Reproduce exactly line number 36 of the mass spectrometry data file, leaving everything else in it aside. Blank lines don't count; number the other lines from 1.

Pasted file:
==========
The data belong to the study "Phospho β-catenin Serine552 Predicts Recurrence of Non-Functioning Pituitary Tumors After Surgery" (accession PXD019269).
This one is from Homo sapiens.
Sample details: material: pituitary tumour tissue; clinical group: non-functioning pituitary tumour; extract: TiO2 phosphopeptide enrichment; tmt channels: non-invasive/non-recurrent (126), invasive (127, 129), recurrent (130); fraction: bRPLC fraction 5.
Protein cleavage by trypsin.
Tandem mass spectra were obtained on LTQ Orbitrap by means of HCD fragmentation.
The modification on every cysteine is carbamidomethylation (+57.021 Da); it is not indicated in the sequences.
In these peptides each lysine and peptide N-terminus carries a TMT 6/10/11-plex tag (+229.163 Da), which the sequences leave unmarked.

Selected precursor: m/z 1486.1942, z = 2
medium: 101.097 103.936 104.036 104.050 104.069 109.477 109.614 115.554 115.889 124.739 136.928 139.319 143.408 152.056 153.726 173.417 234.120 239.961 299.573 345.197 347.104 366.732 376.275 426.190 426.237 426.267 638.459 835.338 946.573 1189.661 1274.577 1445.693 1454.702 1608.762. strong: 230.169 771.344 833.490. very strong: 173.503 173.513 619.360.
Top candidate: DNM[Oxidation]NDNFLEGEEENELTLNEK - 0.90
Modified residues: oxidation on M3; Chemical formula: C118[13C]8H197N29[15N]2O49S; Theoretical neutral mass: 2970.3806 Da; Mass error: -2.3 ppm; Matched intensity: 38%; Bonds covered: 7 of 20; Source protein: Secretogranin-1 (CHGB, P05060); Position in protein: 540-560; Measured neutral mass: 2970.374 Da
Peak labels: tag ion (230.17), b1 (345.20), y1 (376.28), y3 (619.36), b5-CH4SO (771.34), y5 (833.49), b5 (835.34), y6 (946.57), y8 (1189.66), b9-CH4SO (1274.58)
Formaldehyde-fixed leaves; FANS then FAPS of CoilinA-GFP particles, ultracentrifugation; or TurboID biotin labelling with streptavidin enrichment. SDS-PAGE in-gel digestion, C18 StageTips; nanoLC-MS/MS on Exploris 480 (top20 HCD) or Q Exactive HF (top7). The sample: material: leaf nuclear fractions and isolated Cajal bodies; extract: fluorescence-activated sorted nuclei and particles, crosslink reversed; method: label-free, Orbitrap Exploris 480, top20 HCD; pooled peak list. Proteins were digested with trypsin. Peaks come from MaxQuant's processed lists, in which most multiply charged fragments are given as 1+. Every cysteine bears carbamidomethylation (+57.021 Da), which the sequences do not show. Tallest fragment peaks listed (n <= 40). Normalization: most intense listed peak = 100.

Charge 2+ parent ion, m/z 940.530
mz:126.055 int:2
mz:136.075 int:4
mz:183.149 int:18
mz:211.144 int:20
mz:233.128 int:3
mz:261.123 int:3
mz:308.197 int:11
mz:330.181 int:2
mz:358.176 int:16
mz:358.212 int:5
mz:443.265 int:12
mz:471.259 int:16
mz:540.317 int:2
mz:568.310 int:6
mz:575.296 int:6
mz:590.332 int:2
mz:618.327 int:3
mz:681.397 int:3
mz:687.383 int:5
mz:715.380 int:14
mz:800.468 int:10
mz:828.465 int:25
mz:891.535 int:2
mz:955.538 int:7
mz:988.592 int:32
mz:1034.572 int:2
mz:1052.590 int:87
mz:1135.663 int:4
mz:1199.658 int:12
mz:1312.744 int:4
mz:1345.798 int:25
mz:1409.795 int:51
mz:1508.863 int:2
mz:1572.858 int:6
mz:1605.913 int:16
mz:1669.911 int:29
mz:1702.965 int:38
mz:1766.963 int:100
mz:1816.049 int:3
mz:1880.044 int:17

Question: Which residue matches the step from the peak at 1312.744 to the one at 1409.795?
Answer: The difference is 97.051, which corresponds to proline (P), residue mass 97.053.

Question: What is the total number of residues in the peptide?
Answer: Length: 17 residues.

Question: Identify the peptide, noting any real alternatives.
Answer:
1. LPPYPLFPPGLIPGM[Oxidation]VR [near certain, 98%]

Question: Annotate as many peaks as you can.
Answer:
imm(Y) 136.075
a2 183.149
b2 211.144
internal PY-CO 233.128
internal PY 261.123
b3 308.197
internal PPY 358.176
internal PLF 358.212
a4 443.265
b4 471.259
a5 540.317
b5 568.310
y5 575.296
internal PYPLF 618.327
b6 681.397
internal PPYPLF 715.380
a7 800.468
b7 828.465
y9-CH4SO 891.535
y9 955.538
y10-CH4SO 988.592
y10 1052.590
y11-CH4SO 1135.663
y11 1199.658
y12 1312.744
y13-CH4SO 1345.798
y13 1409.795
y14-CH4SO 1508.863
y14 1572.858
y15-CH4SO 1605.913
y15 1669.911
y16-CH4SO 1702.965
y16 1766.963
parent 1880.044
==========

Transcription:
mz:828.465 int:25